Well into the sixth game of the Qatar TotalEnergies Open final, Iga Swiatek was scuffling. The gusting wind was annoying -- and so were the deep, measured groundstrokes of her opponent.

Up two breaks, Elena Rybakina was serving at 4-1 when she drew first blood -- her own, on a nasty service follow-through that scraped her left shin. The self-inflicted wound sent her to the sideline, where a trainer went through a lengthy repair process.

Swiatek used the time wisely, discussing strategy in an animated conversation with coach Tomasz Wiktorowski. As Rybakina stood for several minutes while bandages were applied, you could almost feel her momentum leaking away.

Two points after that delay, Swiatek broke back -- and was on her way to a gripping 7-6(8), 6-2 victory. It was her third consecutive title in Doha. The last woman to three-peat at a WTA event was Serena Williams, at Miami from 2013-15.

Seems like lately Swiatek and Serena have been frequenting a lot of the same real estate, which is a good thing. Only Serena won seven WTA 1000 titles faster than Swiatek. Serena did it in her 22nd WTA 1000 appearance. Doha was Swiatek's 25th.

"I never knew that it's so special to win three times in a row," Swiatek said. "But I would say that it happens when you actually don't know about it, so I don't aim to break any records. I'm just playing tennis, and that's all." 

There is nothing in women’s tennis at the moment like Peak Swiatek. She’s played in 23 Hologic WTA Tour championship finals -- and won 18 of them.

A little more perspective: This was Swiatek’s seventh WTA 1000 title. Since the format was introduced in 2009, no one has won more before her 23rd birthday.

That's right. She’s still only 22.

Champions Reel: How Iga Swiatek won Doha 2024

It’s easy to forget that Swiatek had lost her past three matches to Rybakina, all last year. And that her previous tournament, the Australian Open, ended in the third round with a devastating loss to teenager Linda Noskova.

"I thought I'm gonna lose here in second round," Swiatek said. "I wasn't feeling really confident before the tournament. I didn't also have some peaceful time at home to just focus on working, so I wasn't really expecting a lot."

"And then, you know, it felt like if you're going to give 100 percent and work hard, good things may come."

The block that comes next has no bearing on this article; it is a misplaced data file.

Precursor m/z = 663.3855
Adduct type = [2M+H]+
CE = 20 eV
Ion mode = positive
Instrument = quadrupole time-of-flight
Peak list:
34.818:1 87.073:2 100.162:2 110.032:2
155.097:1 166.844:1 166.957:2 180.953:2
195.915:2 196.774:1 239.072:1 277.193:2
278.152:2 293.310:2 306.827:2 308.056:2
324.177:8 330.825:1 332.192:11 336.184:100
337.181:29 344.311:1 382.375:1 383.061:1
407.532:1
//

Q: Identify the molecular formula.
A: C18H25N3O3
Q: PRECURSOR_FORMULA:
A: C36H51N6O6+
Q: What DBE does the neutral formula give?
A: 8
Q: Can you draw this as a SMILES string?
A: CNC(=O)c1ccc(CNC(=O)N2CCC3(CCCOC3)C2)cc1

After sailing through to the final, this was the first serious adversity she’d faced in Doha. Swiatek dropped only 11 games in her first three matches, then received a walkover when Karolina Pliskova withdrew in the semifinals. Both Swiatek and Rybakina saw their serves broken three times when the first set arrived at that tiebreaker.

At 8-all, Swiatek stroked a smooth backhand winner down the line and summoned a Rafa-esque fist pump (and what might have been the Polish equivalent of “Vamos!”). On her fourth set point, Swiatek punched a short backhand pass and salvaged a seemingly unsalvageable set.

The Rafa reference was no random act. Swiatek, of course, adores Rafael Nadal. Her heavy top-spinning forehand was patterned after his and, two years ago at the Australian Open, she was a witness to one of his greatest comebacks.

At 35 years old, Nadal lost the first set to Daniil Medvedev, 10 years his junior. Somehow, Nadal came back to win his 21st major. Swiatek was there, nestled in amongst the crowd on Rod Laver Arena, and absorbing another Master Class in the meaning of clutch into her memory bank.

Surrounded by the best athletes in the world, Swiatek is freakishly endowed. But while her athleticism is truly exceptional, maybe we should give more credit to her grit. On Saturday, she started without her best stuff and found a path to survival in that 90-minute first set, saving a set point in the process. Once ahead, she was relentless.

For three years now, Doha has been the spark that’s ignited Swiatek’s season.

Two years ago, ranked No.8 at the age of 20, she blasted her way through three Top 10 players to win it for the first time. A 37-match win streak and eight titles ensued and Swiatek finished 2022 as the World No.1.

After defending her Doha crown last year, the degree of difficulty was greater. If 2022 saw Swiatek break away, 2023 was about holding off the closing pack. There were fewer titles -- though the six she did win still set the mark -- and she had to win her last 11 matches of the year, but the result was the same. She finished on top of the rankings ladder once again.

This year? After winning the first WTA 1000 title of the season, Swiatek has shown she's not ready to get lapped anytime soon. In fact, the win only widened her lead on the rankings table, pushing her over 10,000 points and putting her nearly 1,400 points clear of Sabalenka.

"I wouldn't say, like, one tournament is a specific goal for me, because at the end, I was proud of each of my seasons no matter which tournament I won or what happened," Swiatek said. "You're just happy that you can overcome obstacles and work hard.

"Sometimes the titles are more for Wikipedia than for you, but this season, yeah, I'm just taking it easy step by step and week by week."

The best four players in the world are beginning to separate themselves from the field. Rybakina who has already pockted two titles and leads the tour in wins, forced Swiatek to red-line her effort for 90 minutes in that gargantuan first set. Going forward, she’ll be a constant threat.

World No.2 Aryna Sabalenka is coming off her second straight Australian Open title and well rested after skipping Doha. No.3 Coco Gauff, who won the previous Grand Slam, turns 20 next month.

How will it play out?

They’re all entered in the Dubai Duty Free Tennis Championships. Play begins Sunday.